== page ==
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5 Signs My Parents May Need More Help at Home

  • In: Health | 27th August, 2019
Holding hands

It can be hard to admit that we need more help as we get older. For some, this admission can feel like the start of a loss of independence, and this in itself can give people a reason to soldier on. But by getting the right support in and around the home, people can keep the quality of their lives high, and enjoy the extra time that retirement brings.

Although it may seem easier to just get on with things despite finding some daily tasks and activities challenging, this can make it harder to talk about as time goes on. As a relative, this can make it twice as difficult to know when to step in and help. By understanding the warning signs and acting quickly, you can ensure that the home is both a safe and comfortable place for your loved one as they get older.

Some of the following signs may mean that your relative needs a little help around the home even if they’ve been reluctant to ask.

Trips and falls

Trips and falls are actually common around the home, and this risk increases as we get over the 55-age mark. Some areas of the home present greater risks than others, like the stairs for instance.

There are simple ways to remove hazards and make the home a safer place, however. Having an eye test is a simple, but effective way to check whether changes in eyesight are a contributing factor. You can also tidy away any trip hazards and modify rooms like the bathroom. Walk-in baths are one effective mobility aid that can provide added comfort and confidence to both older people and their relatives.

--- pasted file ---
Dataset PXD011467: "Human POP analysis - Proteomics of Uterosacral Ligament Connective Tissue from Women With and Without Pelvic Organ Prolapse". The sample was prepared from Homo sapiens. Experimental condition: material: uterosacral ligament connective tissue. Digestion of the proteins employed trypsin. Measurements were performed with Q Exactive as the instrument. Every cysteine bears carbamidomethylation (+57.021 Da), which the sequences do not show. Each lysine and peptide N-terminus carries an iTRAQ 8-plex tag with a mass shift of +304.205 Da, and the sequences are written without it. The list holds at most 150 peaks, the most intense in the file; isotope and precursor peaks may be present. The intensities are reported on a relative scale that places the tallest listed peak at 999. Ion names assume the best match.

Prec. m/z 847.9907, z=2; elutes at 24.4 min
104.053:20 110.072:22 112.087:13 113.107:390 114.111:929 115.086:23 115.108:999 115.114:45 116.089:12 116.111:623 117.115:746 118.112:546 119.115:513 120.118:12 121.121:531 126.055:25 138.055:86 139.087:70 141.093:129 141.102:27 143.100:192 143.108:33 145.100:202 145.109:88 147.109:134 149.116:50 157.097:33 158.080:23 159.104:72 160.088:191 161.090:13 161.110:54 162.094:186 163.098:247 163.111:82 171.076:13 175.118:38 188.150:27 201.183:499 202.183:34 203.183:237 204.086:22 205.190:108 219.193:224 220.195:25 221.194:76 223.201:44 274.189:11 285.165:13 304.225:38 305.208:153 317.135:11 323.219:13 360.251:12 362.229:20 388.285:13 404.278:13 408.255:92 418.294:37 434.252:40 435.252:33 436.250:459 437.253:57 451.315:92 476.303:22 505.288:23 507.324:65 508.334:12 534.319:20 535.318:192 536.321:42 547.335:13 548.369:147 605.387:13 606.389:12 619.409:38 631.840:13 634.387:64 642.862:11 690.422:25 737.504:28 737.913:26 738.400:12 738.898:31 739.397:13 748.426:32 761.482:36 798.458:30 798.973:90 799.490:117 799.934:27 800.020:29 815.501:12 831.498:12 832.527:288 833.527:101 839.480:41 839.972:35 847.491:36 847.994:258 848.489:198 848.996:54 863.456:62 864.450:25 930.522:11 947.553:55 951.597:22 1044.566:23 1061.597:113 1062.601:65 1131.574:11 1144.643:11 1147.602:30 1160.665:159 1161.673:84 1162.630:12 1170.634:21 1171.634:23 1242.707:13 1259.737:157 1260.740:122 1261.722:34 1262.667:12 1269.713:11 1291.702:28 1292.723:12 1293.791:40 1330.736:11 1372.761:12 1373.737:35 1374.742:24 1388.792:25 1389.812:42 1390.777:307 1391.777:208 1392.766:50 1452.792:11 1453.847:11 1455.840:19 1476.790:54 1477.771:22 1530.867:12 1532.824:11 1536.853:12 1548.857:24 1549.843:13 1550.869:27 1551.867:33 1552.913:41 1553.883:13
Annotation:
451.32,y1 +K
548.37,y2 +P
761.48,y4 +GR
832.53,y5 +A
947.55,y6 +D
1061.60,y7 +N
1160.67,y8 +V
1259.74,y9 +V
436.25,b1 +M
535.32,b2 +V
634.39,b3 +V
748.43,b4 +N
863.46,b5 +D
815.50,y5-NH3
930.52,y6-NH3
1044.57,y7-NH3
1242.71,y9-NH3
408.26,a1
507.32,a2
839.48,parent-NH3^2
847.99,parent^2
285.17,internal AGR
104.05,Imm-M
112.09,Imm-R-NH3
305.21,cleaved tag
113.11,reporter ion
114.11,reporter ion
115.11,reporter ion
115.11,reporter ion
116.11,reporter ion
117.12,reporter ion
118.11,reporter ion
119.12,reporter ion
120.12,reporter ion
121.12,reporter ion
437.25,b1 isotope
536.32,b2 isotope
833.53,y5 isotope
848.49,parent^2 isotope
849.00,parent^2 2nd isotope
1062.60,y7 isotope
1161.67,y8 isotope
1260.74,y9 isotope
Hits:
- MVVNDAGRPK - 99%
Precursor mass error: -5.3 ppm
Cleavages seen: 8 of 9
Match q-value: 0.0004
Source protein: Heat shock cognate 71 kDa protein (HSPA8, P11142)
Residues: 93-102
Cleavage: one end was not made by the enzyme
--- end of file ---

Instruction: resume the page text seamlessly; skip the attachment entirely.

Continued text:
Changes in behaviour

Changes in behaviour can range from mood swings to lapses in memory, which may be particularly noticeable if it’s out of character. It’s completely normal for someone to feel moments of irritation by their own memory lapses or changes in mobility, but if the change in mood seems more permanent, it’s important to seek help.

We can be affected by depression as we age, and signs such as a lack of interest in any activity, or tearfulness on a continued basis may be a sign of that. Alternatively, your parent may be getting confused easily, or aggressive.

Changes in lifestyle and additional support can all help to combat changes like this. By encouraging social activities, extending their support network with new friends, and even using technology and social media to keep in touch regularly, you can help to bolster mood and increase independence.

Changes in appearance

Mobility issues can present the added issue of reducing someone’s ability to care for themselves. Dressing and personal hygiene and just two aspects of daily life taken for granted when we’re physically fit and able. But they can become challenging if we can’t move easily.

Simple dressing aids can help with common issues such as putting on shoes and stockings. Future-proofing the home with mobility aids like accessible bathrooms is another useful trick. Power reclining bath seats walk in baths and showers, and wheelchair-friendly wet rooms are all ways to modify the home to fit essential lifestyle needs.

Struggling with daily tasks

Changes in the appearance of the home are another indicator that your relative is struggling with day-to-day tasks. If the home is usually clutter-free and clean, a decline in tidiness may be more obvious.

It’s important to see what kinds of changes are occurring around the home, as they can give you a clue to the problem. For example, leaving more items downstairs could mean that they are struggling to carry things upstairs.

Change to lifestyle

If you were struggling either with low mood or physical impairments, going out and doing all the things you used to relish may feel like a chore. If you notice that your loved one is cutting down on social activities, exercise or even struggling with their sleep, it can also be a sign of depression.

Finding out what the nature of the problem is, through gentle and honest conversation can be helpful. But it’s important to be sensitive in your approach, and have some idea of what the issue may be before you leap in. By having a fuller picture of what changes have taken place in and around the home, you’ll be able to start to gauge what may be troubling your relative, and how you could help.